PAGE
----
Monday, February 02, 2004

The Jewish Poor I

One-hundred years ago, hundreds of thousands of Jews were crowded into the tenements of the Lower East Side, living in squalor and beset by physical and mental illnesses. Many worked at jobs that paid far less than what they needed to subsist on and many died young. There were few public programs to turn to and communal resources could scarcely meet the needs of these immigrant families. We did not need surveys to tell us that these Jews without money were poor.

We now wallow in population studies, all of questionable reliability, but none less reliable than the one featured two weeks ago in the lead article in this newspaper which proclaimed the breathtaking mythology that “poverty among New York City’s Jews is at historic highs.” This is incredible nonsense. Are we poorer than we were in 1904? Are we poorer than we were during the terrible years of the Great Depression? Why are we being fed a fabricated claim?

There are other misleading but self-serving claims, such as New York Jews are poorer than other whites and that “while New York’s overall poverty rate fell significantly between 1991 and 2002 – from 25 percent of households earning the Federal poverty level or less to 21 percent - it nearly doubled among Jews during that period.” All of this is presented uncritically, without regard to methodology or logic or experience or whether those who peddle these self-serving exaggerations should be trusted.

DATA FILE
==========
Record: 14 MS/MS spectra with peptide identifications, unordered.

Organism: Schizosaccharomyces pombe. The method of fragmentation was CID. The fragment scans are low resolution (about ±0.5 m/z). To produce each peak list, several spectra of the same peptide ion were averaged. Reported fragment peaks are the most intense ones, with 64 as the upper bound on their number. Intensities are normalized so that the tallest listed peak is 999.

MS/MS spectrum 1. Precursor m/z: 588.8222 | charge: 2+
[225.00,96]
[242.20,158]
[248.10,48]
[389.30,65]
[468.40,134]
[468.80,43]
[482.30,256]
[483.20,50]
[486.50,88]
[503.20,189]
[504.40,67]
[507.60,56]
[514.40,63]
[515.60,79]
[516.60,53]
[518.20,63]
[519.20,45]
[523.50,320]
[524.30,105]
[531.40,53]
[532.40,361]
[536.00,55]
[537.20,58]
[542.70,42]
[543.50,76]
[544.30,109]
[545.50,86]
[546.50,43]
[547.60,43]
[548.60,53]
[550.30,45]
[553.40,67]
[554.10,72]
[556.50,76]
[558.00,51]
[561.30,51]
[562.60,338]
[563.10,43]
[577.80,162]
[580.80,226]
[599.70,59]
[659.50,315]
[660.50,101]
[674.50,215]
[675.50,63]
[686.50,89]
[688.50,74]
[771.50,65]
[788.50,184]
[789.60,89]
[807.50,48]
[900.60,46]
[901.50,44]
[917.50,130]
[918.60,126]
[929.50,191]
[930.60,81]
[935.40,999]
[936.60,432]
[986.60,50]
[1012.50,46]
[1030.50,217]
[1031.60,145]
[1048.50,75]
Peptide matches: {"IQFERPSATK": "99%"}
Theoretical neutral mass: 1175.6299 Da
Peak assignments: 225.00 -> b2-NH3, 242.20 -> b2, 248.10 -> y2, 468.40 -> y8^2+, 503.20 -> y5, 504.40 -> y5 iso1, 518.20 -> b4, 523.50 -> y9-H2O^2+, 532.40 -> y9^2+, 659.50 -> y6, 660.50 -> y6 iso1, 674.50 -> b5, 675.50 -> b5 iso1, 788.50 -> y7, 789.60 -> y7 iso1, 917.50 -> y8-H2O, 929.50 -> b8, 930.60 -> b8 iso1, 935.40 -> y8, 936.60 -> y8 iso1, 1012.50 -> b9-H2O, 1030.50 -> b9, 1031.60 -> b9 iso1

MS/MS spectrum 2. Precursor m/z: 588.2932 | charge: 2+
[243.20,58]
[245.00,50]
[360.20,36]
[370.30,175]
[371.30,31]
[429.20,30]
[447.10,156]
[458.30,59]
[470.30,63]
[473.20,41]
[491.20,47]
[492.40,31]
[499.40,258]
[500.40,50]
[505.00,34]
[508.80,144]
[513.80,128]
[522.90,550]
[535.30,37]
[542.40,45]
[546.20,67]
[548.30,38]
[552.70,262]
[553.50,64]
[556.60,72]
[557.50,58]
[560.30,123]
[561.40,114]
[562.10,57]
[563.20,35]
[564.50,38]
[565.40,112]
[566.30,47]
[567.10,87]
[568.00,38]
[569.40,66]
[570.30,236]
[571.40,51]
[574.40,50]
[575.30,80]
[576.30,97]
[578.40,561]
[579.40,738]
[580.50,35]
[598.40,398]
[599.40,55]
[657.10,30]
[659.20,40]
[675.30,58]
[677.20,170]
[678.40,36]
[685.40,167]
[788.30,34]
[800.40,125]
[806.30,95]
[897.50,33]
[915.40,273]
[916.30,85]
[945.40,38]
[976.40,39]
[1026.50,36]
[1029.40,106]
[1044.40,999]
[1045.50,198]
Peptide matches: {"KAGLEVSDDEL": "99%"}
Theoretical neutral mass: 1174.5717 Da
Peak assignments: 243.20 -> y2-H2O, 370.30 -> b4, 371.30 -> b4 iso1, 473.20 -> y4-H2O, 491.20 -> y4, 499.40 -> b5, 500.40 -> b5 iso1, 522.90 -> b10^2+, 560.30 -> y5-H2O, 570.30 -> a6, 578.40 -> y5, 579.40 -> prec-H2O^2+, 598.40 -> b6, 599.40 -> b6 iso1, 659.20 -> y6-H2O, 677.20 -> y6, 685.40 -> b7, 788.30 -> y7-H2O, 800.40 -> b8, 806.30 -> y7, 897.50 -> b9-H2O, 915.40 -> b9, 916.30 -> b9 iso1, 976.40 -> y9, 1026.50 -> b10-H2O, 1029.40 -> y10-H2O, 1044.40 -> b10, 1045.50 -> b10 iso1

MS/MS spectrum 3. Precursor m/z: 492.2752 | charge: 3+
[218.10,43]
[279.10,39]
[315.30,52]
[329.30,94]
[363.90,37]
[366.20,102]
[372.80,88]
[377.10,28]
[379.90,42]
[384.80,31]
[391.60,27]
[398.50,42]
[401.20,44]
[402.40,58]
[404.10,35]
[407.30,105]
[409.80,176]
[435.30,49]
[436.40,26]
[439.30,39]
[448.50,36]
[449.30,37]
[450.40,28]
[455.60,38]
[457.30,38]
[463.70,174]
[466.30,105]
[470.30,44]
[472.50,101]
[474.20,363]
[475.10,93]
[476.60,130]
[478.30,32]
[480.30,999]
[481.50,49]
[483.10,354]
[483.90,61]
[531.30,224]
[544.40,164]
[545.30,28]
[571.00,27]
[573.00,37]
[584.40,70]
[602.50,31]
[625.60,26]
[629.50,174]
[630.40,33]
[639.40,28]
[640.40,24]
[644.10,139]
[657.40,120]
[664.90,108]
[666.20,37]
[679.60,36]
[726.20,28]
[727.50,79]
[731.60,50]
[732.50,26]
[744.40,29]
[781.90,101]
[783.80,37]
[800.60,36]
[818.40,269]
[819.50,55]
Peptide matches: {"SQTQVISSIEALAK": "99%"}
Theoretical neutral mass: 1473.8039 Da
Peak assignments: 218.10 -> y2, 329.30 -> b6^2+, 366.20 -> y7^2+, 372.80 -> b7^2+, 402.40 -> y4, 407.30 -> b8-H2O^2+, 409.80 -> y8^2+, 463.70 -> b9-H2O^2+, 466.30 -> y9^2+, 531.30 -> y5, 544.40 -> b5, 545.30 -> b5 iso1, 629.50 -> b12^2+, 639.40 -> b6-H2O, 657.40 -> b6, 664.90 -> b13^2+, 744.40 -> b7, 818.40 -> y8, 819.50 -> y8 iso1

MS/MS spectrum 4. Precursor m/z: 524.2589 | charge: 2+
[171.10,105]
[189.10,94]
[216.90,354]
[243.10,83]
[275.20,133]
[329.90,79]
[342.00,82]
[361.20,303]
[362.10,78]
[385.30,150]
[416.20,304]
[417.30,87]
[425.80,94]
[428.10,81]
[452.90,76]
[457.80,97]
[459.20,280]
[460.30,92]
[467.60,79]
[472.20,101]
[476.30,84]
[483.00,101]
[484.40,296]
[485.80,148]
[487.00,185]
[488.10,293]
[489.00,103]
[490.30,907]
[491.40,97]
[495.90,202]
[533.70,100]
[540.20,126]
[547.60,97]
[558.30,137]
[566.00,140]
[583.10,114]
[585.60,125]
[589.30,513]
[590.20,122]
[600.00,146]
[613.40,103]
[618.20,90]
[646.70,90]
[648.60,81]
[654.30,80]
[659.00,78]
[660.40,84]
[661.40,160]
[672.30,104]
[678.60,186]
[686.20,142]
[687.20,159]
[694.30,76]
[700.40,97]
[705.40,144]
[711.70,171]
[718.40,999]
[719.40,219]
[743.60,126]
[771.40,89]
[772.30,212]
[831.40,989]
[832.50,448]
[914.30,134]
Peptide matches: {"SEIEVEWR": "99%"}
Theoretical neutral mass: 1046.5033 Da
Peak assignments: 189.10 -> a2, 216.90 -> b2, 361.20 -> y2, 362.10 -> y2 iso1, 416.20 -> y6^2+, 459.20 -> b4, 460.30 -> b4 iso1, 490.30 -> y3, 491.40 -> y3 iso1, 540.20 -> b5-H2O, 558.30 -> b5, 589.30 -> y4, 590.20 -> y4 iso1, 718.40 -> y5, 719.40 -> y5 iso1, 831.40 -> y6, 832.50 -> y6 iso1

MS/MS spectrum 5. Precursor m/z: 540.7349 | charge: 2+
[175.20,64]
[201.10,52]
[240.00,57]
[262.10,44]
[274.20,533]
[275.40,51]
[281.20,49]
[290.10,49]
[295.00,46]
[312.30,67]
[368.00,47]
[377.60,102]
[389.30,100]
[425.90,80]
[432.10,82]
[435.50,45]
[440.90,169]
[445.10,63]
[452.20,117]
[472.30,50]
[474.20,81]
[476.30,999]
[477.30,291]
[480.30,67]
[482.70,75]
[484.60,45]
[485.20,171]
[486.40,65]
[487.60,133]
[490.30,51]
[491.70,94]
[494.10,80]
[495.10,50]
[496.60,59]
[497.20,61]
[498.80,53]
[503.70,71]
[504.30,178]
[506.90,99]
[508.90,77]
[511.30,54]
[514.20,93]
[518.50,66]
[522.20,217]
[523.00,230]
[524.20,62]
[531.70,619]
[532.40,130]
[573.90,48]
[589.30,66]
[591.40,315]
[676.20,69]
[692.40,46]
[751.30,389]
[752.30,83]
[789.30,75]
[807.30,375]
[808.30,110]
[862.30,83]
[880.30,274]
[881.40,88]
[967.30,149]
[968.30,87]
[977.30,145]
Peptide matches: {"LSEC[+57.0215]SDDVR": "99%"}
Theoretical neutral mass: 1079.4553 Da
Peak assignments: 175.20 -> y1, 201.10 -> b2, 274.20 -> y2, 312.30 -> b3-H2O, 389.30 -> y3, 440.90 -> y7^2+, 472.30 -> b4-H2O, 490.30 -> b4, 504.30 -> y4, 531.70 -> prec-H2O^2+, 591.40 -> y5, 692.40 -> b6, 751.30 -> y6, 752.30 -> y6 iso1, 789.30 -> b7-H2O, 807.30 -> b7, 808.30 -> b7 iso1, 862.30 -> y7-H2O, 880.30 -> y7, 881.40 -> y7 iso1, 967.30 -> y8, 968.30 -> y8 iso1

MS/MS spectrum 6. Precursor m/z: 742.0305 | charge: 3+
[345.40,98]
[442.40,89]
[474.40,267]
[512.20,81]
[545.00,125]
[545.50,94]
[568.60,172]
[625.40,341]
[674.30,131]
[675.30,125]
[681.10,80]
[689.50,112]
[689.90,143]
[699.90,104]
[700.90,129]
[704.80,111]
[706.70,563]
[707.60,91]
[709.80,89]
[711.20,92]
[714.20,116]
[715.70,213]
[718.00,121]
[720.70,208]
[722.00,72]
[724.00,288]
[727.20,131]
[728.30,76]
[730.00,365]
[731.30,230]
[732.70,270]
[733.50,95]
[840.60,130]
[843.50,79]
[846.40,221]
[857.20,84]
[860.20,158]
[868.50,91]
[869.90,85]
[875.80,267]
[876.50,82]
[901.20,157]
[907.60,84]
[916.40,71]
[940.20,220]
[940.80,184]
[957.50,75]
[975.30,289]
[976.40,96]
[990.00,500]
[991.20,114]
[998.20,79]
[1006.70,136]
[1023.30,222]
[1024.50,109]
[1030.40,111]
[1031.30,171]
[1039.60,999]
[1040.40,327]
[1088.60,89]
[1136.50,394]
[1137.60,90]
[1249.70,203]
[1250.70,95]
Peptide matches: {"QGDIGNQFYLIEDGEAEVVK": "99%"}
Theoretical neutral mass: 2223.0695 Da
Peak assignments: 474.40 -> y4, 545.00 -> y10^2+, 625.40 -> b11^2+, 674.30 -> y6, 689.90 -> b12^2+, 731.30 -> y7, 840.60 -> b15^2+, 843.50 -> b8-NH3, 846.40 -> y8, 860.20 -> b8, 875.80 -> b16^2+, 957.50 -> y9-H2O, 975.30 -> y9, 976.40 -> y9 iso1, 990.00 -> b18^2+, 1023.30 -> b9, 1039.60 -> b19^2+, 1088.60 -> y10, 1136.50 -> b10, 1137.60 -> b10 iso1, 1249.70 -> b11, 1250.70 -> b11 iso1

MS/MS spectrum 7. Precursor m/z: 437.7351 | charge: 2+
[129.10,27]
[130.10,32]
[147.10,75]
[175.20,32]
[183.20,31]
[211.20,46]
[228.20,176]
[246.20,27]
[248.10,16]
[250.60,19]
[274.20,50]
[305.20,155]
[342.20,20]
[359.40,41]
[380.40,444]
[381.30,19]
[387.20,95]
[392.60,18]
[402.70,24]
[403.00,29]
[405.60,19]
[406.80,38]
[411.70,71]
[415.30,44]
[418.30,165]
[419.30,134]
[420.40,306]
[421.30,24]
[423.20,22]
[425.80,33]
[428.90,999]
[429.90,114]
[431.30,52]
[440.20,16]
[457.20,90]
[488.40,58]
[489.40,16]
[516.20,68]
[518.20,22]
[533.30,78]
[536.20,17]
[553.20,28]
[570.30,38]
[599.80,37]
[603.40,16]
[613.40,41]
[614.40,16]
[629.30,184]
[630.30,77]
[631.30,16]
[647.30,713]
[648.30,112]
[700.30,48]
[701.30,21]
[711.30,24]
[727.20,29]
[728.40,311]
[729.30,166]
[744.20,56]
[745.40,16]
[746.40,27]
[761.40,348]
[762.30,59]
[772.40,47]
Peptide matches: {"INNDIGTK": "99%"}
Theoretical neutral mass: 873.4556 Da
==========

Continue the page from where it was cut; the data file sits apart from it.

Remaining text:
Before I am skewered by our povertycrats and more gently assailed by those in our ranks who believe that it is a good thing to exaggerate our poverty claims since “everyone else does it,” let me readily acknowledge that there are many poor Jews. It’s not possible to know how many because surveys of the poor are inherently suspect and the one that is now being featured inflates the numbers for certain subgroups while it neglects the situation of the considerable portion of our poor who are not included in the Federal definition of poverty. These are our working poor, many of them Orthodox Jews with large families whose income is insufficient to allow them to meet their basic needs.

As economists and sociologists have reported, the situation of America’s working poor is deteriorating and approaching catastrophic proportions. As elsewhere, the working poor of our community get far less attention than those who are classified as poor but who are better off because they know how to exploit the flawed arrangements that have been established to help the financially needy. Those who are classified as poor but who receive a multitude of benefits, including Medicaid, housing subsidies, food vouchers and much more are in many instances significantly better off than many who work full time. When poverty agencies present misleading statistics, they are at the same time neglecting a great number of the working poor.